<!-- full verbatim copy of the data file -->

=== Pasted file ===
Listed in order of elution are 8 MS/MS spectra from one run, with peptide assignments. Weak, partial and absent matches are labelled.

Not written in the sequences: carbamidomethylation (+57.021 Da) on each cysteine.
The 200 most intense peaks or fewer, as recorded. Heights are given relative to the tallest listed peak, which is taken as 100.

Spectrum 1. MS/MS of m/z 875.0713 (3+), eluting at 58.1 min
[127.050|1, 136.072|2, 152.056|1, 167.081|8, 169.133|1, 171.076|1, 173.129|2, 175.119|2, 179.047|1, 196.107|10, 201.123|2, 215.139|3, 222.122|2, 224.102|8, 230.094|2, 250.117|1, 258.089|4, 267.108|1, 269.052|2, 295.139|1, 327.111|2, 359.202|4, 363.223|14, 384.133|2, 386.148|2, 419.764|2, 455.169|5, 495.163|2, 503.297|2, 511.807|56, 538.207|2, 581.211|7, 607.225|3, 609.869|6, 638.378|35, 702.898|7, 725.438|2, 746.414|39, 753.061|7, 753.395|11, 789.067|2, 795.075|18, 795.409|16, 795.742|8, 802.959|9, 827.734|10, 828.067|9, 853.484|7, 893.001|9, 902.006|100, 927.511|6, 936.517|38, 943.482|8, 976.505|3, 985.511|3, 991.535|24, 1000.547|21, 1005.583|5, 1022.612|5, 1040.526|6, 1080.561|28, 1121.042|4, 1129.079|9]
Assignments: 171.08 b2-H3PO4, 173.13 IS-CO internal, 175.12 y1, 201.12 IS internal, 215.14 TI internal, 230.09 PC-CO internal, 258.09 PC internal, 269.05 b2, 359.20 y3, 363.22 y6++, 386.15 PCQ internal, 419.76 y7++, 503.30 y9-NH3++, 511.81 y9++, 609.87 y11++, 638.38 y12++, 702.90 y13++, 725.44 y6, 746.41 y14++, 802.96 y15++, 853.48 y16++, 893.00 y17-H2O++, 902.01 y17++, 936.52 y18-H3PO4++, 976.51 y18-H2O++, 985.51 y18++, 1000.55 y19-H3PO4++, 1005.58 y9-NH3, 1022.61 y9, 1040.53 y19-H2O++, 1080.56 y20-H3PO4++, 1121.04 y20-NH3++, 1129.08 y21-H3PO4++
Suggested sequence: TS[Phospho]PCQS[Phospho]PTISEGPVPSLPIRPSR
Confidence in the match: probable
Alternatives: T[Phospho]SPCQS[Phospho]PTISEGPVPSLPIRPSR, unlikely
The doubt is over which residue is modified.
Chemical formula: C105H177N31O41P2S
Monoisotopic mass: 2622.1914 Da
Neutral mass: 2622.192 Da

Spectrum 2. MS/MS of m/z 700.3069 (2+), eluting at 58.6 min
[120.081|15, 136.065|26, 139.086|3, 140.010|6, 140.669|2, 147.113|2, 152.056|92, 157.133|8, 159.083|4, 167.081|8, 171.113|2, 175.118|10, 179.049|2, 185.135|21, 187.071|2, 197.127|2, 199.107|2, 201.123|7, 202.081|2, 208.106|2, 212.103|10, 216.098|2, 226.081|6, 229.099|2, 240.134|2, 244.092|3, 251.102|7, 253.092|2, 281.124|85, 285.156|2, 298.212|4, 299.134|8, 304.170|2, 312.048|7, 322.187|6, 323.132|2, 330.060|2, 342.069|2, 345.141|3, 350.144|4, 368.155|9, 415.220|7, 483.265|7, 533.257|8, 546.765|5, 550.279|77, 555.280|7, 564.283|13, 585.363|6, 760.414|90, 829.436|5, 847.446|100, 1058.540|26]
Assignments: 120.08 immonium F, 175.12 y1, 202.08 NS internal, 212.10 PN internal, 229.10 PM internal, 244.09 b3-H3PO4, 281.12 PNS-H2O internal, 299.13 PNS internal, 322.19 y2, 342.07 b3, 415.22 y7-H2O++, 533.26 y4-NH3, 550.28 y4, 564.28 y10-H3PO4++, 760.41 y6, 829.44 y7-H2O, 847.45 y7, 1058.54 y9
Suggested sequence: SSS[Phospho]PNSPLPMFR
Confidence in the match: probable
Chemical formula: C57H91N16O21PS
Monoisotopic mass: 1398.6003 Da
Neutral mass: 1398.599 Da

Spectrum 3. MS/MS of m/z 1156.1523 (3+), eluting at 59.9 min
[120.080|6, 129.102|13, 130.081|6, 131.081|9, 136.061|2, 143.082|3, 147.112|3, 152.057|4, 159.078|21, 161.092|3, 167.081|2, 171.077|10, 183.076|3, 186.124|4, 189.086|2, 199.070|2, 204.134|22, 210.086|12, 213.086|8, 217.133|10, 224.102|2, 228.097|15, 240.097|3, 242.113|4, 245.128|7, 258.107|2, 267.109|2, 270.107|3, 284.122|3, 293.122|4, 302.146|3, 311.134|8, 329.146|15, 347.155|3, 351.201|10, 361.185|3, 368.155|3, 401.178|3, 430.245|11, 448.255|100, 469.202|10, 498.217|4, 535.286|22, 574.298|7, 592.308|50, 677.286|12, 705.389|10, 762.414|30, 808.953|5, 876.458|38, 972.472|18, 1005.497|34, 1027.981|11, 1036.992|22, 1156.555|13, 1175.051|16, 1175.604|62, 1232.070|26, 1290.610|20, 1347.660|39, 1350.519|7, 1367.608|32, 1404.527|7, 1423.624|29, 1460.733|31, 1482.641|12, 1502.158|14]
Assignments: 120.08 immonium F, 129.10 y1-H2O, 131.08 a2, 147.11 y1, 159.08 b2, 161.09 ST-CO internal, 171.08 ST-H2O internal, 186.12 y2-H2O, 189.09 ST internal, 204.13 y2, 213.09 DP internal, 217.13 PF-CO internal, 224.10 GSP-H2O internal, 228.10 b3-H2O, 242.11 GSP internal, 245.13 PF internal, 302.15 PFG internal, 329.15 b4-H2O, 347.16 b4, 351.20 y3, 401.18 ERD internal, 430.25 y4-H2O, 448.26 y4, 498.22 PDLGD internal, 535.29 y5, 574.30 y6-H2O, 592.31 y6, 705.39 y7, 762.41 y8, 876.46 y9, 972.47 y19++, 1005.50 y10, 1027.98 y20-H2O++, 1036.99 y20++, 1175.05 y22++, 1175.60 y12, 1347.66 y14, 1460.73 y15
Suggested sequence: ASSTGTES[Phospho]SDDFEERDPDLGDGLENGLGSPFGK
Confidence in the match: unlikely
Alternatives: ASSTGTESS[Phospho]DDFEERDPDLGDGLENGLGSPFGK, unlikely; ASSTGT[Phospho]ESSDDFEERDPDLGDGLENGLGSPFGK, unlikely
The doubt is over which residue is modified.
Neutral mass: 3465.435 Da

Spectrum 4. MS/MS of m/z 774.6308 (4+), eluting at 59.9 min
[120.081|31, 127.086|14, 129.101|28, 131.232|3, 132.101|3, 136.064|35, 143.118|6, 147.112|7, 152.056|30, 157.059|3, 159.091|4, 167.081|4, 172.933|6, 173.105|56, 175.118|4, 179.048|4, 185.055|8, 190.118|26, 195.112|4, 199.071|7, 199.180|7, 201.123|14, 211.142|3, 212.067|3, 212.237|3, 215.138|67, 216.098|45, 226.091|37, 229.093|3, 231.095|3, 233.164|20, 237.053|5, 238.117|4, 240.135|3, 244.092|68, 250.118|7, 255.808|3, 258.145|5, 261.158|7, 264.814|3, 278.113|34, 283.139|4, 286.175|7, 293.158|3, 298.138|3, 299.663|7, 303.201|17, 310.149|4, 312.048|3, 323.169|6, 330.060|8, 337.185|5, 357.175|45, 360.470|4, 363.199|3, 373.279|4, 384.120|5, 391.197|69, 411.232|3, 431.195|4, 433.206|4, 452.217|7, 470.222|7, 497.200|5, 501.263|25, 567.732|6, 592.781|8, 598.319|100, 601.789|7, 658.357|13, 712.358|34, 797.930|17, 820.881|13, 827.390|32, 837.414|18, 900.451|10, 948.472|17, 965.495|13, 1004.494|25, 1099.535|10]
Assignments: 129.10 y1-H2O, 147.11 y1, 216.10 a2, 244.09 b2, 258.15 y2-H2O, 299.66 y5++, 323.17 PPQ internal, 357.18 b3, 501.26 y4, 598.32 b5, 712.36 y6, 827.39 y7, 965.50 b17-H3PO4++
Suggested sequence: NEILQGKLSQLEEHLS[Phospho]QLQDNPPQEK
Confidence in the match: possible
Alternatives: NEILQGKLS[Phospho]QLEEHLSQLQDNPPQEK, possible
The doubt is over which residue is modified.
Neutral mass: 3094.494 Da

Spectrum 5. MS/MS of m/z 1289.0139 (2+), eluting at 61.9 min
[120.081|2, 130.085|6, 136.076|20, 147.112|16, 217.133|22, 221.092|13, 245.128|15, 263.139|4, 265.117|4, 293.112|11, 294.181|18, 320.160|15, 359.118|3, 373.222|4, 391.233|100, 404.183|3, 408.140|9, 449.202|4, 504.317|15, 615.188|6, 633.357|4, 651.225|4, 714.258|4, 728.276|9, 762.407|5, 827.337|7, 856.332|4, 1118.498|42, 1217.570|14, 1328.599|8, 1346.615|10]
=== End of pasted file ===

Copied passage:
Listed in order of elution are 8 MS/MS spectra from one run, with peptide assignments. Weak, partial and absent matches are labelled.

Not written in the sequences: carbamidomethylation (+57.021 Da) on each cysteine.
The 200 most intense peaks or fewer, as recorded. Heights are given relative to the tallest listed peak, which is taken as 100.

Spectrum 1. MS/MS of m/z 875.0713 (3+), eluting at 58.1 min
[127.050|1, 136.072|2, 152.056|1, 167.081|8, 169.133|1, 171.076|1, 173.129|2, 175.119|2, 179.047|1, 196.107|10, 201.123|2, 215.139|3, 222.122|2, 224.102|8, 230.094|2, 250.117|1, 258.089|4, 267.108|1, 269.052|2, 295.139|1, 327.111|2, 359.202|4, 363.223|14, 384.133|2, 386.148|2, 419.764|2, 455.169|5, 495.163|2, 503.297|2, 511.807|56, 538.207|2, 581.211|7, 607.225|3, 609.869|6, 638.378|35, 702.898|7, 725.438|2, 746.414|39, 753.061|7, 753.395|11, 789.067|2, 795.075|18, 795.409|16, 795.742|8, 802.959|9, 827.734|10, 828.067|9, 853.484|7, 893.001|9, 902.006|100, 927.511|6, 936.517|38, 943.482|8, 976.505|3, 985.511|3, 991.535|24, 1000.547|21, 1005.583|5, 1022.612|5, 1040.526|6, 1080.561|28, 1121.042|4, 1129.079|9]
Assignments: 171.08 b2-H3PO4, 173.13 IS-CO internal, 175.12 y1, 201.12 IS internal, 215.14 TI internal, 230.09 PC-CO internal, 258.09 PC internal, 269.05 b2, 359.20 y3, 363.22 y6++, 386.15 PCQ internal, 419.76 y7++, 503.30 y9-NH3++, 511.81 y9++, 609.87 y11++, 638.38 y12++, 702.90 y13++, 725.44 y6, 746.41 y14++, 802.96 y15++, 853.48 y16++, 893.00 y17-H2O++, 902.01 y17++, 936.52 y18-H3PO4++, 976.51 y18-H2O++, 985.51 y18++, 1000.55 y19-H3PO4++, 1005.58 y9-NH3, 1022.61 y9, 1040.53 y19-H2O++, 1080.56 y20-H3PO4++, 1121.04 y20-NH3++, 1129.08 y21-H3PO4++
Suggested sequence: TS[Phospho]PCQS[Phospho]PTISEGPVPSLPIRPSR
Confidence in the match: probable
Alternatives: T[Phospho]SPCQS[Phospho]PTISEGPVPSLPIRPSR, unlikely
The doubt is over which residue is modified.
Chemical formula: C105H177N31O41P2S
Monoisotopic mass: 2622.1914 Da
Neutral mass: 2622.192 Da

Spectrum 2. MS/MS of m/z 700.3069 (2+), eluting at 58.6 min
[120.081|15, 136.065|26, 139.086|3, 140.010|6, 140.669|2, 147.113|2, 152.056|92, 157.133|8, 159.083|4, 167.081|8, 171.113|2, 175.118|10, 179.049|2, 185.135|21, 187.071|2, 197.127|2, 199.107|2, 201.123|7, 202.081|2, 208.106|2, 212.103|10, 216.098|2, 226.081|6, 229.099|2, 240.134|2, 244.092|3, 251.102|7, 253.092|2, 281.124|85, 285.156|2, 298.212|4, 299.134|8, 304.170|2, 312.048|7, 322.187|6, 323.132|2, 330.060|2, 342.069|2, 345.141|3, 350.144|4, 368.155|9, 415.220|7, 483.265|7, 533.257|8, 546.765|5, 550.279|77, 555.280|7, 564.283|13, 585.363|6, 760.414|90, 829.436|5, 847.446|100, 1058.540|26]
Assignments: 120.08 immonium F, 175.12 y1, 202.08 NS internal, 212.10 PN internal, 229.10 PM internal, 244.09 b3-H3PO4, 281.12 PNS-H2O internal, 299.13 PNS internal, 322.19 y2, 342.07 b3, 415.22 y7-H2O++, 533.26 y4-NH3, 550.28 y4, 564.28 y10-H3PO4++, 760.41 y6, 829.44 y7-H2O, 847.45 y7, 1058.54 y9
Suggested sequence: SSS[Phospho]PNSPLPMFR
Confidence in the match: probable
Chemical formula: C57H91N16O21PS
Monoisotopic mass: 1398.6003 Da
Neutral mass: 1398.599 Da

Spectrum 3. MS/MS of m/z 1156.1523 (3+), eluting at 59.9 min
[120.080|6, 129.102|13, 130.081|6, 131.081|9, 136.061|2, 143.082|3, 147.112|3, 152.057|4, 159.078|21, 161.092|3, 167.081|2, 171.077|10, 183.076|3, 186.124|4, 189.086|2, 199.070|2, 204.134|22, 210.086|12, 213.086|8, 217.133|10, 224.102|2, 228.097|15, 240.097|3, 242.113|4, 245.128|7, 258.107|2, 267.109|2, 270.107|3, 284.122|3, 293.122|4, 302.146|3, 311.134|8, 329.146|15, 347.155|3, 351.201|10, 361.185|3, 368.155|3, 401.178|3, 430.245|11, 448.255|100, 469.202|10, 498.217|4, 535.286|22, 574.298|7, 592.308|50, 677.286|12, 705.389|10, 762.414|30, 808.953|5, 876.458|38, 972.472|18, 1005.497|34, 1027.981|11, 1036.992|22, 1156.555|13, 1175.051|16, 1175.604|62, 1232.070|26, 1290.610|20, 1347.660|39, 1350.519|7, 1367.608|32, 1404.527|7, 1423.624|29, 1460.733|31, 1482.641|12, 1502.158|14]
Assignments: 120.08 immonium F, 129.10 y1-H2O, 131.08 a2, 147.11 y1, 159.08 b2, 161.09 ST-CO internal, 171.08 ST-H2O internal, 186.12 y2-H2O, 189.09 ST internal, 204.13 y2, 213.09 DP internal, 217.13 PF-CO internal, 224.10 GSP-H2O internal, 228.10 b3-H2O, 242.11 GSP internal, 245.13 PF internal, 302.15 PFG internal, 329.15 b4-H2O, 347.16 b4, 351.20 y3, 401.18 ERD internal, 430.25 y4-H2O, 448.26 y4, 498.22 PDLGD internal, 535.29 y5, 574.30 y6-H2O, 592.31 y6, 705.39 y7, 762.41 y8, 876.46 y9, 972.47 y19++, 1005.50 y10, 1027.98 y20-H2O++, 1036.99 y20++, 1175.05 y22++, 1175.60 y12, 1347.66 y14, 1460.73 y15
Suggested sequence: ASSTGTES[Phospho]SDDFEERDPDLGDGLENGLGSPFGK
Confidence in the match: unlikely
Alternatives: ASSTGTESS[Phospho]DDFEERDPDLGDGLENGLGSPFGK, unlikely; ASSTGT[Phospho]ESSDDFEERDPDLGDGLENGLGSPFGK, unlikely
The doubt is over which residue is modified.
Neutral mass: 3465.435 Da

Spectrum 4. MS/MS of m/z 774.6308 (4+), eluting at 59.9 min
[120.081|31, 127.086|14, 129.101|28, 131.232|3, 132.101|3, 136.064|35, 143.118|6, 147.112|7, 152.056|30, 157.059|3, 159.091|4, 167.081|4, 172.933|6, 173.105|56, 175.118|4, 179.048|4, 185.055|8, 190.118|26, 195.112|4, 199.071|7, 199.180|7, 201.123|14, 211.142|3, 212.067|3, 212.237|3, 215.138|67, 216.098|45, 226.091|37, 229.093|3, 231.095|3, 233.164|20, 237.053|5, 238.117|4, 240.135|3, 244.092|68, 250.118|7, 255.808|3, 258.145|5, 261.158|7, 264.814|3, 278.113|34, 283.139|4, 286.175|7, 293.158|3, 298.138|3, 299.663|7, 303.201|17, 310.149|4, 312.048|3, 323.169|6, 330.060|8, 337.185|5, 357.175|45, 360.470|4, 363.199|3, 373.279|4, 384.120|5, 391.197|69, 411.232|3, 431.195|4, 433.206|4, 452.217|7, 470.222|7, 497.200|5, 501.263|25, 567.732|6, 592.781|8, 598.319|100, 601.789|7, 658.357|13, 712.358|34, 797.930|17, 820.881|13, 827.390|32, 837.414|18, 900.451|10, 948.472|17, 965.495|13, 1004.494|25, 1099.535|10]
Assignments: 129.10 y1-H2O, 147.11 y1, 216.10 a2, 244.09 b2, 258.15 y2-H2O, 299.66 y5++, 323.17 PPQ internal, 357.18 b3, 501.26 y4, 598.32 b5, 712.36 y6, 827.39 y7, 965.50 b17-H3PO4++
Suggested sequence: NEILQGKLSQLEEHLS[Phospho]QLQDNPPQEK
Confidence in the match: possible
Alternatives: NEILQGKLS[Phospho]QLEEHLSQLQDNPPQEK, possible
The doubt is over which residue is modified.
Neutral mass: 3094.494 Da

Spectrum 5. MS/MS of m/z 1289.0139 (2+), eluting at 61.9 min
[120.081|2, 130.085|6, 136.076|20, 147.112|16, 217.133|22, 221.092|13, 245.128|15, 263.139|4, 265.117|4, 293.112|11, 294.181|18, 320.160|15, 359.118|3, 373.222|4, 391.233|100, 404.183|3, 408.140|9, 449.202|4, 504.317|15, 615.188|6, 633.357|4, 651.225|4, 714.258|4, 728.276|9, 762.407|5, 827.337|7, 856.332|4, 1118.498|42, 1217.570|14, 1328.599|8, 1346.615|10]